When the call was made for volunteers to be photographed by the amazing Mr. Cassidy, of course I volunteered. Given my cuddly and welcoming appearance, I was immediately cast as one of the Yakuza gangsters. The short version of the rest of the story is that, as one could predict, this became another instance of “and then Bracken took his shirt off” at a con. Fortunately, this bout of semi-nudity led to Cassidy and Moyer making me look like the coolest fucking American Yakuza since Viggo Mortensen and Bear and Swanwick crafting a Philip K. Dick style story containing my single favorite line of the entire Con: “Tom and Bracken were evil men, but not brutal.” (As soon as the story, titled “Dismemberance,” and photos are posted online I’ll be sure to link to them.)

[Once upon a time, it was online, but I can’t seem to find it now. My apologies.]


1 I know. I know. Revoke my horror fan card if you must.
2  Other excellent lines came from Michael Swanwick: “Wincing equals good fiction,” and Elizabeth Bear, “The worst reaction a reader can have to your story is ‘Fuck you!’”

Space Monkeys and Book Sales

•15/06/2017 • Leave a Comment

Have you been wanting to pick up the short story collection that the New York Times Book Review called “superb” (pron. soo-POIB) and compared to the work of Flannery O’Connor, Ambrose Bierce, and Cornell Woolrich, but money is tight? Well now, here’s your chance to see what the hub-bub is about, bub. Follow the instructions below from my publisher, ChiZine Publications, to get an e-copy of 13 VIEWS OF THE SUICIDE WOODS for $1.99! Nosir, you can’t beat that.

While you’re there, you might as well give up coffee for the rest of the week and splurge on some more books. They’re all great. But buy mine first. 😉


Okay, people at the party, here we go!

In honour of Albert II’s sacrifice back in 1949 as the first monkey in space, CZP is dropping its eBook prices to $1.99 ACROSS THE BOARD! (Don’t ask what the connection is; that’s a secret!) Simply go to this link:

scroll down, and send the titles of the book(s) you want in an email to (anything that has a “Buy the eBook” link at the bottom of its page—which is nearly everything—is fair game!). You’ll then receive a PayPal invoice for the total amount. Pay it, then we send you your books. Easy-peasy! If you’d prefer to pay by eTransfer, we can absolutely do that, too—I would just send you a PDF invoice instead.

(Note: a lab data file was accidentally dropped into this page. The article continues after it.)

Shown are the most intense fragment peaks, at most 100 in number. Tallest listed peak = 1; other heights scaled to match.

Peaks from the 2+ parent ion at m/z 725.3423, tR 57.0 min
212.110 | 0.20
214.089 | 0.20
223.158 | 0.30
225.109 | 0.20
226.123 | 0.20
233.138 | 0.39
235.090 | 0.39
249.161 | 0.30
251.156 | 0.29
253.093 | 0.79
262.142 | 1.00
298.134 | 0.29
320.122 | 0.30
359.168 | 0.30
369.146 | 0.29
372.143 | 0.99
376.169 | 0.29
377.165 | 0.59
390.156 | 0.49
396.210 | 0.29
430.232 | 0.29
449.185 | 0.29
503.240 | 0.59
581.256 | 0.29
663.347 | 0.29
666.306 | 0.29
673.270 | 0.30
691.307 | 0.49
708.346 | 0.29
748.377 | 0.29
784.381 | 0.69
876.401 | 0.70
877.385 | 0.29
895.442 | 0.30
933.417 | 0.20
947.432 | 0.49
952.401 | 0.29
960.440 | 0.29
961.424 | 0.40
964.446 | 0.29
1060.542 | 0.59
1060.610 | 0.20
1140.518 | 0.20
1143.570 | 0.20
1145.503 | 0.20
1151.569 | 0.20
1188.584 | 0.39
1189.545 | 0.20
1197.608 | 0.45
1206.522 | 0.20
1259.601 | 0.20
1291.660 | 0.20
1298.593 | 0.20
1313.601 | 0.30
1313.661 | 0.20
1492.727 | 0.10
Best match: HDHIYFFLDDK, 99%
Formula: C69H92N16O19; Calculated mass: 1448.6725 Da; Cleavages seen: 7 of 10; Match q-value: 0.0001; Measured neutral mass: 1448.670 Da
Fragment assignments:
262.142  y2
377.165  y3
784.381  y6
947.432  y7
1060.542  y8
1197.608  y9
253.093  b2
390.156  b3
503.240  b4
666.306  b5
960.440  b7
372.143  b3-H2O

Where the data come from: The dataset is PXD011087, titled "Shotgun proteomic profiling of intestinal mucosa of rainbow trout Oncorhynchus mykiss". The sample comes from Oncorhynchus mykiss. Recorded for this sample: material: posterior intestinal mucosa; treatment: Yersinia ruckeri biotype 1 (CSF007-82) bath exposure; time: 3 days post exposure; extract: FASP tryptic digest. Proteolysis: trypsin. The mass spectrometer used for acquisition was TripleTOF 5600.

This sale will last for one week only (starting immediately, and ending June 21st at midnight EST), so please spread the word to your friends, family, fans, and foes.

We won’t be doing this again anytime soon, so don’t delay!

I Know What You’ll Read This Summer – The New York Times

•01/06/2017 • Leave a Comment

Oh, Dark Lord! I can’t even begin to tell how you cosmically happy I feel at this exact moment. I feel like I could eat black holes and shit stars!



•09/05/2017 • Leave a Comment

It’s (temporarily) out of print in English, but if you read German, and soon ITALIAN, my first novel, MOUNTAIN HOME is out there! For Italian audiences it’s titled “Siege,” but most importantly, between the covers it’s the version of the book I want readers to have. Coming soon from Good Kill Edizioni.

In the meantime, check out this cool cover by Giampaolo Frizzi!


Good Kill


•07/04/2017 • 1 Comment

Look at this beautiful cover for my friend, Hank Early’s debut novel, HEAVEN’S CROOKED FINGER.


I am more excited about this book release than I am about anything else I can think of this year! (Well, anything else that I didn’t write, natch.) Hank Early is the pseudonym of one of my favorite writers, John Mantooth. This guy’s work is astounding, and not only should you pre-order this book NOW, I’d encourage you to go back and get his work under his other name. You will not be disappointed.

But don’t take my word for it!

“Hank Early’s Heaven’s Crooked Finger is a twisty, page-turning, modern Southern Gothic that packs an emotional wallop. His everyday and down-and-out characters are authentically rendered. Fans of Daniel Woodrell and Donald Ray Pollock take notice, Heaven’s Crooked Finger is the real deal.”

-Paul Tremblay, author of A Head Full of Ghosts and Disappearance at Devil’s Rock

A short excerpt:

I was sweating when the door to the inner sanctuary swung open, and I saw the throng already swaying to the sporadic thunking of Aunt Mary Lee’s arthritic fingers on the tuneless piano. Daddy held two snakes, a large rattler he’d been using for years and a smaller cottonmouth found a few days earlier in some brush down near Ghost Creek. Stepping into the sanctuary, I believed I felt it. The wind. Daddy said it was a breath, and when it took a hold of you, you might feel your feet lifted off the ground, your lungs expanding with the fresh air of heaven. I waited, closing my eyes, willing it to come in.  

I had always wanted to believe in something. I still do.

– From Heaven’s Crooked Finger (available 11/7/17)